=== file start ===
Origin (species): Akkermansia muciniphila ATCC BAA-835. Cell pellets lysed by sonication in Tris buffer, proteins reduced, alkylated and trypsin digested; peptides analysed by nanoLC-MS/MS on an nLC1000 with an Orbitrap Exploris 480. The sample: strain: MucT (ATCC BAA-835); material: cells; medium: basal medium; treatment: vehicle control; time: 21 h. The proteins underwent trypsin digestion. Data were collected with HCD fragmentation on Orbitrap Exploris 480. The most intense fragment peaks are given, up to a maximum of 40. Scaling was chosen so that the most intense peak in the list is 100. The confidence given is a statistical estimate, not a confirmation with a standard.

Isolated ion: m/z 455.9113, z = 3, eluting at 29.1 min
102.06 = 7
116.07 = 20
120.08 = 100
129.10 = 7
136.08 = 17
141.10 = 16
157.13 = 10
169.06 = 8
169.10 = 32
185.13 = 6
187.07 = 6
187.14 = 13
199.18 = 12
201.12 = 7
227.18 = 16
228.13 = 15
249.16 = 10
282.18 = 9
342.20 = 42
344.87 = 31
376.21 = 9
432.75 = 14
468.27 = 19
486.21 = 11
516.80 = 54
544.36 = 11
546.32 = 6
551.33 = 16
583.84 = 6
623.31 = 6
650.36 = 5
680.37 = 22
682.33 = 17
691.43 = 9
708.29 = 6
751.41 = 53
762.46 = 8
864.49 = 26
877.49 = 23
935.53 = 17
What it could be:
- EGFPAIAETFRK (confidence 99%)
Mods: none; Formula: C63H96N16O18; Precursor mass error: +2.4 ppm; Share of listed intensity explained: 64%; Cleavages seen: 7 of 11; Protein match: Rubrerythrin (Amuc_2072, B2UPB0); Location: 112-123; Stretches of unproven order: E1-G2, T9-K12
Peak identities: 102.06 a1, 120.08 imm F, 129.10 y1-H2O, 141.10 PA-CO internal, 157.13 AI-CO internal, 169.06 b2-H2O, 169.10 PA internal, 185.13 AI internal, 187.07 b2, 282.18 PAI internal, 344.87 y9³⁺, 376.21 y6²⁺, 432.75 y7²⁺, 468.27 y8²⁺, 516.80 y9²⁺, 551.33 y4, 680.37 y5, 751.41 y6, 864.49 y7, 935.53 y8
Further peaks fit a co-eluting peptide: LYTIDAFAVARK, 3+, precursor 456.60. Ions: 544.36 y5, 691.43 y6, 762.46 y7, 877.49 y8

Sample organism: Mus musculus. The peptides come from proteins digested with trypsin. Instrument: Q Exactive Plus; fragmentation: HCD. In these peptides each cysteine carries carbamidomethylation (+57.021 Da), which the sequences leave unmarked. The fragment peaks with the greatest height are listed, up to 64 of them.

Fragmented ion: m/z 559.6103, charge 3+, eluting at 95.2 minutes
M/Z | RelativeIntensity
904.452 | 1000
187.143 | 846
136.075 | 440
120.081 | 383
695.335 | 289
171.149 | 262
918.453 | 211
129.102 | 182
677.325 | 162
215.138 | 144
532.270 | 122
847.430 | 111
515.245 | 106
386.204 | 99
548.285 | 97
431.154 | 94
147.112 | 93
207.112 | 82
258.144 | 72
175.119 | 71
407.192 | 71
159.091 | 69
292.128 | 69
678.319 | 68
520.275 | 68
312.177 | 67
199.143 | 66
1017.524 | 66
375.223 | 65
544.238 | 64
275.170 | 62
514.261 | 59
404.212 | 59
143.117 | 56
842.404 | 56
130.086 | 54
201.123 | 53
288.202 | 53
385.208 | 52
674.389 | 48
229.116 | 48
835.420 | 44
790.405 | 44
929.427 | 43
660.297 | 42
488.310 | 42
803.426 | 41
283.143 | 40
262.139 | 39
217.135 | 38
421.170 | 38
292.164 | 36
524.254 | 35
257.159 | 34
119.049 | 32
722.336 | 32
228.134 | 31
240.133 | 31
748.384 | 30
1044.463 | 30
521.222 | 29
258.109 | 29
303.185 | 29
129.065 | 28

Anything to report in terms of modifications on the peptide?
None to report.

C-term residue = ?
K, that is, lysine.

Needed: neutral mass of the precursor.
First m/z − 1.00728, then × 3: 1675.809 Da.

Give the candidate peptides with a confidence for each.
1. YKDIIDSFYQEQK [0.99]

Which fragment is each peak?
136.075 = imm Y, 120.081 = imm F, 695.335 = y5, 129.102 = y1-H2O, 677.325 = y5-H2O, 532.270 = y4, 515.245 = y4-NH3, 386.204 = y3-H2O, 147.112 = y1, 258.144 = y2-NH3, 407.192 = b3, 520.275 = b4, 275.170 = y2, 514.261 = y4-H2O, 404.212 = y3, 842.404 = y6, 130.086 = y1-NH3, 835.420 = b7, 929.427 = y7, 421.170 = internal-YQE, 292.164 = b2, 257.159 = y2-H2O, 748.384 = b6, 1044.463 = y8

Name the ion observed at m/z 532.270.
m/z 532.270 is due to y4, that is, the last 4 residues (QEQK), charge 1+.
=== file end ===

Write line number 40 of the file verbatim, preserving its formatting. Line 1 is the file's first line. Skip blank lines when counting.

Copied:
864.49 = 26